Protective mechanical ventilation has been associated with lower incidence of pulmonary and extrapulmonary complications in major surgery. The aim of the present study is evaluate whether adding an intensive alveolar recruitment protocol improves clinical outcomes and reduces healthcare utilization in patients undergoing cardiac surgery.
In this single-center, parallel-group trial, we randomly assigned adult patients presenting signals of deficient gas exchange (PaO2/FIO2 <250 at a PEEP of 5 cmH2O) in the immediate postoperative period to either intensive alveolar recruitment or a standard protocol, both using low-tidal volume ventilation (6 ml/kg/ibw). Our hypothesis was that an aggressive alveolar recruitment protocol will be translated to better lung compliance, better gas exchange, fewer pulmonary complications and reduced length of hospital stay when compared with the control group.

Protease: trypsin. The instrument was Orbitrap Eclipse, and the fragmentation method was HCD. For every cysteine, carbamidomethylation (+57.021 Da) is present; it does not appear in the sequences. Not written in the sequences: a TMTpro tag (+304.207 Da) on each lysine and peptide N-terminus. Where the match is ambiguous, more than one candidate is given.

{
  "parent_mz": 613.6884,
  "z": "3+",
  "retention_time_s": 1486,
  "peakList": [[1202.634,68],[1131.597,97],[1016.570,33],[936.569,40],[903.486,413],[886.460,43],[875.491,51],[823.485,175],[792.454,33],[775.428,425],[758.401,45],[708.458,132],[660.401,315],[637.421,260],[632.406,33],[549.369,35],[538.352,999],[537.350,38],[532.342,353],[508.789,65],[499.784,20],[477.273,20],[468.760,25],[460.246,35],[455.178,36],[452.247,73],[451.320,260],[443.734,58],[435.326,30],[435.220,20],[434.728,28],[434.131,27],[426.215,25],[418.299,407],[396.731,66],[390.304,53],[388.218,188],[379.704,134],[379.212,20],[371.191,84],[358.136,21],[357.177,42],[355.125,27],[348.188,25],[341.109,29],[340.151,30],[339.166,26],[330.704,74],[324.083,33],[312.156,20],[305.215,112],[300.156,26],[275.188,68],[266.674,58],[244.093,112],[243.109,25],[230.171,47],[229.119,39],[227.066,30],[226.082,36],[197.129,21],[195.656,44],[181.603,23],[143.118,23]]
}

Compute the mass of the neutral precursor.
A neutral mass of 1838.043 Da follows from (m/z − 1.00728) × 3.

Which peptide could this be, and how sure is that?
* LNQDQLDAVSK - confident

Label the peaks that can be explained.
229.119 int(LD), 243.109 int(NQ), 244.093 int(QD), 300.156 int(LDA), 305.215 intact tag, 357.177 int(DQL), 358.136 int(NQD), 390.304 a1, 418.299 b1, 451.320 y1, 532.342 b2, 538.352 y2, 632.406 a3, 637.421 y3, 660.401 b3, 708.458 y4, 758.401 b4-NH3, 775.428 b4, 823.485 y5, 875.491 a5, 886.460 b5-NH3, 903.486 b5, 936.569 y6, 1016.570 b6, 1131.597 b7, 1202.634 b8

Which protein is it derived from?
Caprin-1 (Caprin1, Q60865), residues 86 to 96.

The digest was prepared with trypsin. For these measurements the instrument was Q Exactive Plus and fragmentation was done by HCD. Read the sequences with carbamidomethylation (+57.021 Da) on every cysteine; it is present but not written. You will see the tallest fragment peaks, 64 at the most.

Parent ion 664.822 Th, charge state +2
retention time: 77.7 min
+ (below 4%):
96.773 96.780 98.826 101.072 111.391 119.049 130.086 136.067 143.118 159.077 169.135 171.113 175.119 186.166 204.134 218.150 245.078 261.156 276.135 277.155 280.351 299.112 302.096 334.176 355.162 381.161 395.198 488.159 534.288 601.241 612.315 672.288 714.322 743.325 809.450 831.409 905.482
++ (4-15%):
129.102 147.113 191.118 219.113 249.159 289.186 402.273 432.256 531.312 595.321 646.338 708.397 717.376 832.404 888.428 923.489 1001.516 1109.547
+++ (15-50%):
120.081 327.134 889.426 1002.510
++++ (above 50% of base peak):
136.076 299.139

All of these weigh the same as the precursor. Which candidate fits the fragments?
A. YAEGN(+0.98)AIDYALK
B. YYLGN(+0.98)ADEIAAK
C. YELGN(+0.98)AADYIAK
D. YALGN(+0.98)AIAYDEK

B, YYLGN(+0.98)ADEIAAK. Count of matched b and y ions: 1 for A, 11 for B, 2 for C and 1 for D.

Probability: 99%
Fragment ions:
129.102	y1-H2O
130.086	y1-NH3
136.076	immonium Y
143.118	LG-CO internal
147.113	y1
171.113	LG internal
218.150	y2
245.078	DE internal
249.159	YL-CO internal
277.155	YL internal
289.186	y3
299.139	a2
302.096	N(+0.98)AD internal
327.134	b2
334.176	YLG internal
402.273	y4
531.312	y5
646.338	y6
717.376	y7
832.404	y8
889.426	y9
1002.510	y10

A total of 320 patients were enrolled in the study, 163 patients in the standard protocol group and 157 in the intensive alveolar recruitment group. Patients of the interventional group presented a higher incidence of pneumonia than patients for the control group (5 (3.3%) vs. 19 (22%), P = 0.004). The length of the hospital stay was shorter among patients receiving intensive alveolar recruitment than among those receiving standard care (10.9 (9.9 to 11.9) vs. 12.4 days (11.3 to 13.6); P = 0.045). There was no difference between groups according to extrapulmonary complications and mortality.
In this trial, an intensive alveolar recruitment protocol associated with a protective mechanical ventilation strategy reduced pulmonary complication and length of hospital stay in patients undergoing cardiac surgery (NCT01502332).